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Developing your Website – Step by Step

If you’re a first time business person on the web, you need a certain amount of guidance as you go about designing and developing a website that suits your company’s needs. Even if you’re a beginner and have absolutely no idea as to how best to go about with the project, there are ways to get things done in record time if you’re dedicated to the job and a quick learner. So here they are, the things you need to do to build your website and have it up and running successfully in no time:

  • Arm yourself with books and other sources of information that teach you about the process of web design and development. This is a good thing to do even when you’re not planning to develop the site yourself because you must appear knowledgeable when you’re talking to the designer who’s going to be taking care of the design and development processes.
  • Spend a few hours browsing the Internet surfing sites that are similar to the one you’re considering. While you don’t want to come across as a copycat, there’s no harm in adapting a good idea and making it your own as creatively as you can.
  • Map out a plan or flowchart to show how your site navigates.
  • Gather all the information (in print) that you need to put together a comprehensive yet concise website. Sort and sift this data into a form that’s suitable for the web.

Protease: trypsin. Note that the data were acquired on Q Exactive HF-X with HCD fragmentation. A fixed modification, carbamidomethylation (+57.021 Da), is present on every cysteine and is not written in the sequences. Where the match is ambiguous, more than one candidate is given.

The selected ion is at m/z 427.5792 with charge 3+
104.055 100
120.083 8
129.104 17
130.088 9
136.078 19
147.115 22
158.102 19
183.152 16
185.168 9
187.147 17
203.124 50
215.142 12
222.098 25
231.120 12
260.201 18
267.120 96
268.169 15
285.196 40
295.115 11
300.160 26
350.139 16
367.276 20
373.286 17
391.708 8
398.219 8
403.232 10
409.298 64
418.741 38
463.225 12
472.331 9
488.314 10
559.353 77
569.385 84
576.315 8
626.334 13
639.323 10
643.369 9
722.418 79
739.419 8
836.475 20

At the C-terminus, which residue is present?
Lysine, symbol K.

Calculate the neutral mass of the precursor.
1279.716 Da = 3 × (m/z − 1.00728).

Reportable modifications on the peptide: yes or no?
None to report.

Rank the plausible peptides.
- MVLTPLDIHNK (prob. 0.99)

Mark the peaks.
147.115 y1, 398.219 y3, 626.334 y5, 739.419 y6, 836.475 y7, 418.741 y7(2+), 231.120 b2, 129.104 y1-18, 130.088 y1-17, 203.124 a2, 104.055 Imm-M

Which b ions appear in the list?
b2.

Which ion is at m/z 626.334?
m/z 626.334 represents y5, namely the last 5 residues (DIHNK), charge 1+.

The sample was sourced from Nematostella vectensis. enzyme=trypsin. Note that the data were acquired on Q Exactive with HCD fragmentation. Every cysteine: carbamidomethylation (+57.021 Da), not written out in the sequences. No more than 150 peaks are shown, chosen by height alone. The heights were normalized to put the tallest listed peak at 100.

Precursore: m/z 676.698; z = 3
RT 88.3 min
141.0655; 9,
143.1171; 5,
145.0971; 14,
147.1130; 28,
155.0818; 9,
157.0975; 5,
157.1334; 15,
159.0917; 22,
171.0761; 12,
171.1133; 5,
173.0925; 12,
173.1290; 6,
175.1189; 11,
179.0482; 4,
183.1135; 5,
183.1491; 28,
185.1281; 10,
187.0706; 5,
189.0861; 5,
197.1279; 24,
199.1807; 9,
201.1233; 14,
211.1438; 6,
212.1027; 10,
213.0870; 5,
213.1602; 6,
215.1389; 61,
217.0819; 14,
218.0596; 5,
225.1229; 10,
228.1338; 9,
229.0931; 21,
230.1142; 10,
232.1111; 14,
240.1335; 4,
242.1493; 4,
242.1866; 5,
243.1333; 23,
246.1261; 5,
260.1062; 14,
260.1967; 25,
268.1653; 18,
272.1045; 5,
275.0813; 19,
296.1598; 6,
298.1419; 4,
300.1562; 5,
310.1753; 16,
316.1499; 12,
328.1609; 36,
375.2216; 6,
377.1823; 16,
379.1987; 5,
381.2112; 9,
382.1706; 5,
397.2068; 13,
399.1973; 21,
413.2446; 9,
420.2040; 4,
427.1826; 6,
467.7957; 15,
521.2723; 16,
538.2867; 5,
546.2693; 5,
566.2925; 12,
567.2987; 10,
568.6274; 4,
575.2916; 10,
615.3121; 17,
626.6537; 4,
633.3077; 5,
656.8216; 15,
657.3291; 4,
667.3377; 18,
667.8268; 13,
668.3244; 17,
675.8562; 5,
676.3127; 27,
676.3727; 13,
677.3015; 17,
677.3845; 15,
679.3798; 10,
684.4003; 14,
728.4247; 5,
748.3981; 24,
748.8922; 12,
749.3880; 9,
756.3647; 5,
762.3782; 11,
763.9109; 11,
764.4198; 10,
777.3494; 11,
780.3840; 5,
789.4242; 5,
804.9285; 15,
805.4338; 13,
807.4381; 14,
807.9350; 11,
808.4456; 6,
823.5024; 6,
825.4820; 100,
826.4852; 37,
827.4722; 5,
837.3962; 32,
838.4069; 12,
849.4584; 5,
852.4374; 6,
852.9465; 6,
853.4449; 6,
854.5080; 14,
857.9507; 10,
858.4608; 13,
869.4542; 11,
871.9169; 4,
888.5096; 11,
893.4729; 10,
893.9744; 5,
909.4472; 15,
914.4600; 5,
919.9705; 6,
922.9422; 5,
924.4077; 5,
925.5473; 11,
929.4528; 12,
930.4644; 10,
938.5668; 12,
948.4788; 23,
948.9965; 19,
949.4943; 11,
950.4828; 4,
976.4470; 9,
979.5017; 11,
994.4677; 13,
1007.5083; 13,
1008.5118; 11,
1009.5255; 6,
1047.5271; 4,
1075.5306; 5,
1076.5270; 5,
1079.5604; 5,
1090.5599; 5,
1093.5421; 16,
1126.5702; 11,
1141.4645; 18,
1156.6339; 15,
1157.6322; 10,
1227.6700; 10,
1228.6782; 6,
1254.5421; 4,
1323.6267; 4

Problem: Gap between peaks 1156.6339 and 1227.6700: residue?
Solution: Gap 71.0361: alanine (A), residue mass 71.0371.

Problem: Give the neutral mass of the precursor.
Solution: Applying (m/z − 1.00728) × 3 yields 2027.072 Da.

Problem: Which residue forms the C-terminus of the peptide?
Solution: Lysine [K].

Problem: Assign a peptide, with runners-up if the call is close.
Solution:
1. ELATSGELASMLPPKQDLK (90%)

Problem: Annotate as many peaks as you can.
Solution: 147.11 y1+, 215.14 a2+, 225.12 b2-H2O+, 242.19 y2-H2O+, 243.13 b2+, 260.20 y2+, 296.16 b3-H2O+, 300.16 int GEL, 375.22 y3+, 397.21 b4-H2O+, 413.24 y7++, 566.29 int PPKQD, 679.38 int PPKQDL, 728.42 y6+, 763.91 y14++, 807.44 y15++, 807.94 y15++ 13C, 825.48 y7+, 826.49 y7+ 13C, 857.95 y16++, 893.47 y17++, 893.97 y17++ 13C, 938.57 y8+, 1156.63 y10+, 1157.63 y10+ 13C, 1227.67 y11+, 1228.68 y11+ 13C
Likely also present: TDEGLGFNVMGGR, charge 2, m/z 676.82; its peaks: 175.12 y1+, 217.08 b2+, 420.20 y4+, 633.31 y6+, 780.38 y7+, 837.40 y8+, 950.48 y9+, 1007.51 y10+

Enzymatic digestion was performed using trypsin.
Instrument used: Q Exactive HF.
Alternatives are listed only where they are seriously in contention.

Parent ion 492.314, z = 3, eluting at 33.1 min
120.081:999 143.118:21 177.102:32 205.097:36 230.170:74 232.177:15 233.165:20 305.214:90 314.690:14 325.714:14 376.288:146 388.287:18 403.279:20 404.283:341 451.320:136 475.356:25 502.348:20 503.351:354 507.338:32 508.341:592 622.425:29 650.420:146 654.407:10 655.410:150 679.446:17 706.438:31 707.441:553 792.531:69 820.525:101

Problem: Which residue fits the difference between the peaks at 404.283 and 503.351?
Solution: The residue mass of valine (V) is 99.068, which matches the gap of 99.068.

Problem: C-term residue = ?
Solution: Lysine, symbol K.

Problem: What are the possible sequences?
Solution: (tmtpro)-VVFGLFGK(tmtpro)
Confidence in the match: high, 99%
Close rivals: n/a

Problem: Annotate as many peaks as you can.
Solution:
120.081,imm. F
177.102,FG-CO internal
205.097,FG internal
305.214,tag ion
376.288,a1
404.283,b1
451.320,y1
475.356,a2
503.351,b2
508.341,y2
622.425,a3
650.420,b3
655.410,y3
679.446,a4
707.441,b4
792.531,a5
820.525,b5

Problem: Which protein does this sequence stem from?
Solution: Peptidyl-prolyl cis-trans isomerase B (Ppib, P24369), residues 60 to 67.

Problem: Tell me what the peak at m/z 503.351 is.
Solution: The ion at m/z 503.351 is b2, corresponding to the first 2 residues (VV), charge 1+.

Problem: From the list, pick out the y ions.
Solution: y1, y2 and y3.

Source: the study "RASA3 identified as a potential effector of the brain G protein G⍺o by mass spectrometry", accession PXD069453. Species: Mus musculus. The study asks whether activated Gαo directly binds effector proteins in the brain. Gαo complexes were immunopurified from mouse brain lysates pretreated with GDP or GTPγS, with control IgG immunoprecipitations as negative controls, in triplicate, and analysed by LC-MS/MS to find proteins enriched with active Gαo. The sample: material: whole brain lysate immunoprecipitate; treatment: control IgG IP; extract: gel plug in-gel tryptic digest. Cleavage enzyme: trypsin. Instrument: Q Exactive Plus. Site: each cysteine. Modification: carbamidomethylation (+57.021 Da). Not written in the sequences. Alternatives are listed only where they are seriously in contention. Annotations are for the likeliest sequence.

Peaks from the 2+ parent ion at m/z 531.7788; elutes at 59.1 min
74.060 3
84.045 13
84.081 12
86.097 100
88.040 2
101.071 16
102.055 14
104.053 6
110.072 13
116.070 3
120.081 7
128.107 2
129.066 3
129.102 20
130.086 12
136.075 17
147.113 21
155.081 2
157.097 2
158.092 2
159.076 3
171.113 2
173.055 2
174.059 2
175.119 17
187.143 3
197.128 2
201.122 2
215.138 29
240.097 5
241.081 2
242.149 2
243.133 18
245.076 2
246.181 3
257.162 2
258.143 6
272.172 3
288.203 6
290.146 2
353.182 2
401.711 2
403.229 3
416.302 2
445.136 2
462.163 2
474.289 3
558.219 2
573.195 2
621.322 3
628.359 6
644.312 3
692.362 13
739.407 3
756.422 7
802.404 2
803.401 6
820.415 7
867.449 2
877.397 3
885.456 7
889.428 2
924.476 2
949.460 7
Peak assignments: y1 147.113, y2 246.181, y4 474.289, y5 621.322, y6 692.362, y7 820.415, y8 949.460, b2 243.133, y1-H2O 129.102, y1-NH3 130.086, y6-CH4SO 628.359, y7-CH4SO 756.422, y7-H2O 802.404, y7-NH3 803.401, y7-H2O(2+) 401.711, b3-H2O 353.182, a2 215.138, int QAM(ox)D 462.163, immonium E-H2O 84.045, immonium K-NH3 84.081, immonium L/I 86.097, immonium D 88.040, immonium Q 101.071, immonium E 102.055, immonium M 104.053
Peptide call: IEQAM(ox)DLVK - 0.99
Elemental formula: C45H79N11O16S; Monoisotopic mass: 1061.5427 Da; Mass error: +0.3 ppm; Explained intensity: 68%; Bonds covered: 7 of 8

• Get a professional writer to optimize this content for search engines so that your site will be picked up by Google and its counterparts as they trawl the web.
  • Choose a domain name, make sure it’s available and get it registered.
  • Choose a web hosting company who will design, develop and maintain your site for you. Make sure that they are willing to take care of any edits and changes that are bound to arise on a day to day basis as you go through teething problems with your fledgling website. The changes must be done immediately because it’s imperative that your site irons out all the creases as soon as possible. The longer the delay, the more number of visitors you lose to poor design aspects. Also, take into account the costs that you will incur, both in terms of initial design fees and continuous hosting and maintenance fees.
  • Make sure your site is easy to navigate and that the pages load quickly.
  • While ads do generate revenue, the money does not pour in until your site gains popularity. So hold off the advertisements at least initially, and when you do incorporate them, make sure that they are the side salads and not the main course.
  • Once it’s up and running, continue to make changes and tweak details till it gets the look and feel that you’re gunning for. Improvement must be a continuous process based on your site’s performance and customer feedback.

About the author: This article is contributed by Sarah Scrafford, who regularly writes on the topic of web designing institutes. She invites your questions, comments and freelancing job inquiries at her email address: sarah.scrafford25@gmail.com.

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